If the deal is unnecessarily funded with equity, given that it is relatively cheap to raise debt right now

The CRUX of it

Newsletter | Q1 2017

Separating the wheat

from the chaff

Brenntag has a

solid track record of completing low-risk value-accretive deals

The good, the bad and the ugly

By Roland Grender

Precision instrument group Spectris’ buy of vehicle testing ground Millbrook is a good example of a deal that caused alarm bells to ring for us. Firstly, there were no cost synergies between the two businesses and secondly it looked quite expensive at £122 million. We had already sold out of the stock before the acquisition was announced, so it simply reinforced our sell conviction.

 

Chemical distributor Brenntag, on the other hand, completed a number of small but helpful deals over the course of 2016.

 

Its latest is the planned buy of EPChem Group in Singapore, announced back in November. The company has a solid track record of completing low-risk value-accretive deals.

The CRUX of it

Newsletter | Q1 2017

The makings of a

successful CEO

CEOs must be good allocators of capital

By Roland Grender

In our opinion, a chief executive’s role is not primarily about getting into the nitty-gritty of the operating business. Of course, they should be on top of what is happening across the company, but we think it makes more sense for divisional or regional managers to take responsibility for this.

 

We like to see companies that have a decentralised decision-making process when it comes to operations because we think a chief executive’s central responsibility is capital allocation.

 

One of the characteristics that our most successful investments have in common is that their chief executives are good allocators of capital.

The CRUX of it

Newsletter | Q1 2017

Performance

Any investor who has done well year-to-date is likely to have performed badly over the past quarter. Unfortunately we sit in this camp of investors. There is perhaps some truth in Tall Poppy syndrome.

 

The shift into lower quality, cyclical stocks has affected our short-term performance, but we don’t view this as the start of a trend. It is also worth remembering that a lot of our companies will perform well if the sun shines. For example, Brenntag can benefit from higher GDP growth.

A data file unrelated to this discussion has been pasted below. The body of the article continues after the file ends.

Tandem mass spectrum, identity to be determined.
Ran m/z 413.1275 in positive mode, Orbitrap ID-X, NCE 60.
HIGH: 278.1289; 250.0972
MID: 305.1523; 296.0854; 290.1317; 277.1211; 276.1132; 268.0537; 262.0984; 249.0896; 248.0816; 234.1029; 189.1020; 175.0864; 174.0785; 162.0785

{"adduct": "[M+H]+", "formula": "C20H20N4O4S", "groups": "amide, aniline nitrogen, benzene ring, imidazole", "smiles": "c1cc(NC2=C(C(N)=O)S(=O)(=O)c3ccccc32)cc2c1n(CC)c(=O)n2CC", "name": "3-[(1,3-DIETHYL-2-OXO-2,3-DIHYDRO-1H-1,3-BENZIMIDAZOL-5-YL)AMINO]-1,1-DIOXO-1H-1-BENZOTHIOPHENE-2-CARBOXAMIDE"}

Nevertheless, we aren’t willing to bet on companies that are wholly dependent on economic recovery because that would be silly. It is akin to putting everything on black on the roulette table.

 

Although it has been a challenging few months, there have been a number of stand-out performers across the funds. These include Schneider, which specialises in energy management, forklift truck manufacturer Kion Group and specialty chemical company Sika.

CESSF      CEF

17.24 x

Average PE ratio

17.47 x

15.48 x

Average PE ratio for next year

16.21 x

1.58 x

Net debt Ebitda

0.94 x

The performance of our CRUX European Special Situations fund remains strong over one year, with a 19.7% return versus 12.1% by the average fund in the I.A. Europe ex-UK sector¹. Over 3 years, the fund has outpaced the sector average with a return of 36% versus 20.2%².

 

Meanwhile the CRUX European fund is up 16.7% since launch, which compares to 12.8% by the average fund in the I.A. Europe ex-UK sector³.

¹Source: FE, net income reinvested,  TR, I Acc GBP 30.11.15 - 30.11.16 ²Source: FE, net income reinvested,  TR, I Acc GBP 30.11.13 - 30.11.16

³Source: FE, net income reinvested,  TR, I Acc GBP 02.11.15 - 30.11.16

Note: Past performance is not a guide to future performance.

Source: as at 31 December 2016. © 2016 FE. All Rights Reserved, bid-bid UK sterling, net income reinvested.

Note: Past performance is not a guide to future performance.

Source: as at 31 December 2016. © 2016 FE. All Rights Reserved, bid-bid UK sterling, net income reinvested.

Important Information: The Henderson European Special Situations Fund was restructured into the FP CRUX European Special Situations Fund, an open-ended investment company (OEIC) on 8 June 2015. Any past performance or references to the period prior to 8 June 2015 relate to the Henderson European Special Situations Fund. This financial promotion is issued by CRUX Asset Management, who are authorised and regulated by the Financial Conduct Authority of 25 The North Colonnade, Canary Wharf, London E14 5HS. A free, English language copy of the full prospectus, the Key Investor Information Document and Supplementary Information Document for the fund, which should be read before investing, can be obtained from the CRUX website, www.cruxam.com or by calling us on 0800 304 7424. For your protection, calls may be monitored and recorded for training and quality assurance purposes.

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CESSF           CEF